Gwinnett hires longtime assistant director to head elections office

Kristi Royston (right) was hired as Gwinnett County’s new election director. JOHN SPINK/JSPINK@AJC.COM
Kristi Royston (right) was hired as Gwinnett County’s new election director. JOHN SPINK/JSPINK@AJC.COM

After a five-month search for a new elections director, Gwinnett County has hired Kristi Royston, a longtime assistant elections supervisor who has been heading the office on an interim basis since July.

Lynn Ledford served as the county's elections director for 32 years before she was promoted to the role of division director in April. The new role overseeing special projects — such as the implementation of new voting machines and procedures before the 2020 elections — was created for Ledford.

The elections director job was first listed in late March, and the county extended the hiring window in mid-April, after 42 applications were received. Royston was chosen after a "thorough, nationwide search," according to John Mangano, Board of Voter Registrations and Elections chairman. T

he board made the hiring decision after reviewing 95 applications and interviewing five candidates. Royston was one of three internal candidates that applied for the job.

The hiring process was criticized in April by some local Democrats and voting advocates because the elections board was not required to hold a public vote to solicit applications. Gwinnett's election processes have been the subject of criticism particularly after the 2018 governor's election, during which hours-long lines formed at two Snellville area precincts.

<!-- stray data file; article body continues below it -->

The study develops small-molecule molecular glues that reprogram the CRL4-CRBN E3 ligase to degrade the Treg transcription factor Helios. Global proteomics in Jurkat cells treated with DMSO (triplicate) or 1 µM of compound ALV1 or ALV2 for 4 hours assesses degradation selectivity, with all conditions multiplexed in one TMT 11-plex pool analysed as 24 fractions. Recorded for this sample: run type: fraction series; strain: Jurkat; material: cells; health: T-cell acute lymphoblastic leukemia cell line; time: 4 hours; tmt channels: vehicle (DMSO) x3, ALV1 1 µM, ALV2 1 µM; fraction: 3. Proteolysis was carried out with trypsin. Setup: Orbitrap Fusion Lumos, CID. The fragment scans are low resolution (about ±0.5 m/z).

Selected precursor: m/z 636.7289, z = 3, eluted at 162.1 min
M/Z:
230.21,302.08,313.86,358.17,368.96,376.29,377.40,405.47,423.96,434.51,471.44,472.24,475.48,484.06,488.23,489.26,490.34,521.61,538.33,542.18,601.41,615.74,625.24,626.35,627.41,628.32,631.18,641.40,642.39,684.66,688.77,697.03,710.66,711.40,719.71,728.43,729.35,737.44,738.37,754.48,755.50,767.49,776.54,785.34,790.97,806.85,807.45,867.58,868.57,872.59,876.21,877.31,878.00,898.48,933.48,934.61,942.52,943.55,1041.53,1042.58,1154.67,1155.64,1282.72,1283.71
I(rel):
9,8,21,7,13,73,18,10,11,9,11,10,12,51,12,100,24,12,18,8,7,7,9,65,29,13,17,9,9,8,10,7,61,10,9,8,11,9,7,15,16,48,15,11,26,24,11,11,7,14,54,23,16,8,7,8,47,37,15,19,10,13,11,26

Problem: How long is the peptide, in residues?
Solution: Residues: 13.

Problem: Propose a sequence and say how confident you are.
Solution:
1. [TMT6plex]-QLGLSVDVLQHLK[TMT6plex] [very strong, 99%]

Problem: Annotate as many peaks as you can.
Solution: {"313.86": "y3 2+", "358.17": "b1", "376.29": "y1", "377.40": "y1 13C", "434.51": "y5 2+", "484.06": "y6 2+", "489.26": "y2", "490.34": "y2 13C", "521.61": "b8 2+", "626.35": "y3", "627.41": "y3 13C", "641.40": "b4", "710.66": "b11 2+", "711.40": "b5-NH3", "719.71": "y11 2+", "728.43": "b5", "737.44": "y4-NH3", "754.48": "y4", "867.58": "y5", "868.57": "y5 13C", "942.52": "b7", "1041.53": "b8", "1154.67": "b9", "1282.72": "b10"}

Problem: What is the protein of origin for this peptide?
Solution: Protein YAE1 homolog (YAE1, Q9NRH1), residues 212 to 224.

Incorrect voter cards caused a nearly five-hour delay at Annistown Elementary School and forgotten power cords caused significant delays at Anderson-Livsey Elementary School. Former gubernatorial candidate Stacey Abrams launched a national anti-voter suppression initiative from Annistown Elementary in August.

Gwinnett County also rejected a disproportionate number of absentee-by-mail ballots ahead of the November 2018 election, and was ultimately forced to count some that had initially been rejected after a series of lawsuits.

In Royston’s time as an assistant director, she oversaw the county’s compliance with the U.S. Department of Justice mandate to provide elections materials in both English and Spanish. She also helped with the county’s efforts to increase early voting at the county elections office and satellite locations. The elections office has asked the county to further expand satellite voting availability in 2020.

Royston will be paid a $110,000 salary. The starting salary advertised in April was $72,758, and Ledford was paid $123,688 as elections director before moving to her current position.

Before working in Gwinnett, Royston was Barrow County elections supervisor and worked in the Athens-Clarke County elections office. Royston also worked for the State Elections Division under Secretaries of State Lewis Massey and Cathy Cox.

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